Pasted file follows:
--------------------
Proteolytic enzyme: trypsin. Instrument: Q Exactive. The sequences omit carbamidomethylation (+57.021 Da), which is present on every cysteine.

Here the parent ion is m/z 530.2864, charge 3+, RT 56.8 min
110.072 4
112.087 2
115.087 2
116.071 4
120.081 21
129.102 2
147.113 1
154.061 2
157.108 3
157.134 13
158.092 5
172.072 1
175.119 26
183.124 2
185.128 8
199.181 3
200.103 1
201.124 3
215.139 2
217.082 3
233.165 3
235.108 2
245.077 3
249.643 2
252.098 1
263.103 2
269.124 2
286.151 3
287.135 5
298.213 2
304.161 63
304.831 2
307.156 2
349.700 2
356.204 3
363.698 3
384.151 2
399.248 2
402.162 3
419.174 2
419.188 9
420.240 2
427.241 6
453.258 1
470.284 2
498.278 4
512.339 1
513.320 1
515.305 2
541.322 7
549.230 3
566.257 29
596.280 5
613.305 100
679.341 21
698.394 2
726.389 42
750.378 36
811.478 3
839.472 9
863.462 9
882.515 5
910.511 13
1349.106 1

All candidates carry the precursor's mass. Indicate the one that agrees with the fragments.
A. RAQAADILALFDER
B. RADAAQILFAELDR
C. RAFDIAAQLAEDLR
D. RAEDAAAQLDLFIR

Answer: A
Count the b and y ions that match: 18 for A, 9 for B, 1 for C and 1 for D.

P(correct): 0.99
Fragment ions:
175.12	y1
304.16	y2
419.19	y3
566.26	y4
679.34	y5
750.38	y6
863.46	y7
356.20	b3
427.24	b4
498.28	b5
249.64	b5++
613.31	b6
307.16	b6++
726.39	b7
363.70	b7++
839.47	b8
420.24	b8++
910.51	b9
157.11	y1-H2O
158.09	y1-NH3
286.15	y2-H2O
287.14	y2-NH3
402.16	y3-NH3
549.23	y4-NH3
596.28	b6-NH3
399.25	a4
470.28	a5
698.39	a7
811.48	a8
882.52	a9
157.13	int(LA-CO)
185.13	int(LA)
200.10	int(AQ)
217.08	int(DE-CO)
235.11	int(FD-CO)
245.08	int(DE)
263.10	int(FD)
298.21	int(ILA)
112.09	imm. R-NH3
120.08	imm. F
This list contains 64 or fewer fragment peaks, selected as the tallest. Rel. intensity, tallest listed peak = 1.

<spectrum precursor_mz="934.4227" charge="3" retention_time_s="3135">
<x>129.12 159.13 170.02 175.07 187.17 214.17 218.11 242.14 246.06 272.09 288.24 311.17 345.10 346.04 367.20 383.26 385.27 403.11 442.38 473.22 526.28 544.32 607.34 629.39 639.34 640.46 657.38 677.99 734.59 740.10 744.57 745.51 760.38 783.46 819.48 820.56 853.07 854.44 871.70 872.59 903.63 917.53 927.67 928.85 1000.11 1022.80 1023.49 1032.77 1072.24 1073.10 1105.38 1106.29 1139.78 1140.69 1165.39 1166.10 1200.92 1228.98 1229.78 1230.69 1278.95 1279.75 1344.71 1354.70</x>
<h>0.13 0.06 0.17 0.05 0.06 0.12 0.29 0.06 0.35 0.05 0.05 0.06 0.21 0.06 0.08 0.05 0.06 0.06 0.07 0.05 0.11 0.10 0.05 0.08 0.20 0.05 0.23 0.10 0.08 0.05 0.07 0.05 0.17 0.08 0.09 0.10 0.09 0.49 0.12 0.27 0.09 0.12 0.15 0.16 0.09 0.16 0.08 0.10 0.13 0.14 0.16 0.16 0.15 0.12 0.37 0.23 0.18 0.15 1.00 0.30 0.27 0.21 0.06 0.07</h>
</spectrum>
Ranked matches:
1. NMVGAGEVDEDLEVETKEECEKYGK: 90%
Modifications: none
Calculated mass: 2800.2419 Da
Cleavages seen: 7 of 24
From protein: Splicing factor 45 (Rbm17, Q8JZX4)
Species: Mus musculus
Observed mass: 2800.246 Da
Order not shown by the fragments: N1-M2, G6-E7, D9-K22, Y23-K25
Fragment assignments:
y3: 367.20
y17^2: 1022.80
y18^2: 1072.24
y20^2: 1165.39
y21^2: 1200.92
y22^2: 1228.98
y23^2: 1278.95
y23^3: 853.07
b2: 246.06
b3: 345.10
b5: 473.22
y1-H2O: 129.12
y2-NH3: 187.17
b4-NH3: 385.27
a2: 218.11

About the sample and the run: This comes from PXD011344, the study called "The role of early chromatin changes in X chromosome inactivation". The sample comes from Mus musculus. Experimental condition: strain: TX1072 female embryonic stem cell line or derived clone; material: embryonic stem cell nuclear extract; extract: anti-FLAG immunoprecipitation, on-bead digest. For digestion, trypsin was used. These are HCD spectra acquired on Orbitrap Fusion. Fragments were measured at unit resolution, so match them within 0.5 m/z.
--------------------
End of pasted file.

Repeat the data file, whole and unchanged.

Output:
Proteolytic enzyme: trypsin. Instrument: Q Exactive. The sequences omit carbamidomethylation (+57.021 Da), which is present on every cysteine.

Here the parent ion is m/z 530.2864, charge 3+, RT 56.8 min
110.072 4
112.087 2
115.087 2
116.071 4
120.081 21
129.102 2
147.113 1
154.061 2
157.108 3
157.134 13
158.092 5
172.072 1
175.119 26
183.124 2
185.128 8
199.181 3
200.103 1
201.124 3
215.139 2
217.082 3
233.165 3
235.108 2
245.077 3
249.643 2
252.098 1
263.103 2
269.124 2
286.151 3
287.135 5
298.213 2
304.161 63
304.831 2
307.156 2
349.700 2
356.204 3
363.698 3
384.151 2
399.248 2
402.162 3
419.174 2
419.188 9
420.240 2
427.241 6
453.258 1
470.284 2
498.278 4
512.339 1
513.320 1
515.305 2
541.322 7
549.230 3
566.257 29
596.280 5
613.305 100
679.341 21
698.394 2
726.389 42
750.378 36
811.478 3
839.472 9
863.462 9
882.515 5
910.511 13
1349.106 1

All candidates carry the precursor's mass. Indicate the one that agrees with the fragments.
A. RAQAADILALFDER
B. RADAAQILFAELDR
C. RAFDIAAQLAEDLR
D. RAEDAAAQLDLFIR

Answer: A
Count the b and y ions that match: 18 for A, 9 for B, 1 for C and 1 for D.

P(correct): 0.99
Fragment ions:
175.12	y1
304.16	y2
419.19	y3
566.26	y4
679.34	y5
750.38	y6
863.46	y7
356.20	b3
427.24	b4
498.28	b5
249.64	b5++
613.31	b6
307.16	b6++
726.39	b7
363.70	b7++
839.47	b8
420.24	b8++
910.51	b9
157.11	y1-H2O
158.09	y1-NH3
286.15	y2-H2O
287.14	y2-NH3
402.16	y3-NH3
549.23	y4-NH3
596.28	b6-NH3
399.25	a4
470.28	a5
698.39	a7
811.48	a8
882.52	a9
157.13	int(LA-CO)
185.13	int(LA)
200.10	int(AQ)
217.08	int(DE-CO)
235.11	int(FD-CO)
245.08	int(DE)
263.10	int(FD)
298.21	int(ILA)
112.09	imm. R-NH3
120.08	imm. F
This list contains 64 or fewer fragment peaks, selected as the tallest. Rel. intensity, tallest listed peak = 1.

<spectrum precursor_mz="934.4227" charge="3" retention_time_s="3135">
<x>129.12 159.13 170.02 175.07 187.17 214.17 218.11 242.14 246.06 272.09 288.24 311.17 345.10 346.04 367.20 383.26 385.27 403.11 442.38 473.22 526.28 544.32 607.34 629.39 639.34 640.46 657.38 677.99 734.59 740.10 744.57 745.51 760.38 783.46 819.48 820.56 853.07 854.44 871.70 872.59 903.63 917.53 927.67 928.85 1000.11 1022.80 1023.49 1032.77 1072.24 1073.10 1105.38 1106.29 1139.78 1140.69 1165.39 1166.10 1200.92 1228.98 1229.78 1230.69 1278.95 1279.75 1344.71 1354.70</x>
<h>0.13 0.06 0.17 0.05 0.06 0.12 0.29 0.06 0.35 0.05 0.05 0.06 0.21 0.06 0.08 0.05 0.06 0.06 0.07 0.05 0.11 0.10 0.05 0.08 0.20 0.05 0.23 0.10 0.08 0.05 0.07 0.05 0.17 0.08 0.09 0.10 0.09 0.49 0.12 0.27 0.09 0.12 0.15 0.16 0.09 0.16 0.08 0.10 0.13 0.14 0.16 0.16 0.15 0.12 0.37 0.23 0.18 0.15 1.00 0.30 0.27 0.21 0.06 0.07</h>
</spectrum>
Ranked matches:
1. NMVGAGEVDEDLEVETKEECEKYGK: 90%
Modifications: none
Calculated mass: 2800.2419 Da
Cleavages seen: 7 of 24
From protein: Splicing factor 45 (Rbm17, Q8JZX4)
Species: Mus musculus
Observed mass: 2800.246 Da
Order not shown by the fragments: N1-M2, G6-E7, D9-K22, Y23-K25
Fragment assignments:
y3: 367.20
y17^2: 1022.80
y18^2: 1072.24
y20^2: 1165.39
y21^2: 1200.92
y22^2: 1228.98
y23^2: 1278.95
y23^3: 853.07
b2: 246.06
b3: 345.10
b5: 473.22
y1-H2O: 129.12
y2-NH3: 187.17
b4-NH3: 385.27
a2: 218.11

About the sample and the run: This comes from PXD011344, the study called "The role of early chromatin changes in X chromosome inactivation". The sample comes from Mus musculus. Experimental condition: strain: TX1072 female embryonic stem cell line or derived clone; material: embryonic stem cell nuclear extract; extract: anti-FLAG immunoprecipitation, on-bead digest. For digestion, trypsin was used. These are HCD spectra acquired on Orbitrap Fusion. Fragments were measured at unit resolution, so match them within 0.5 m/z.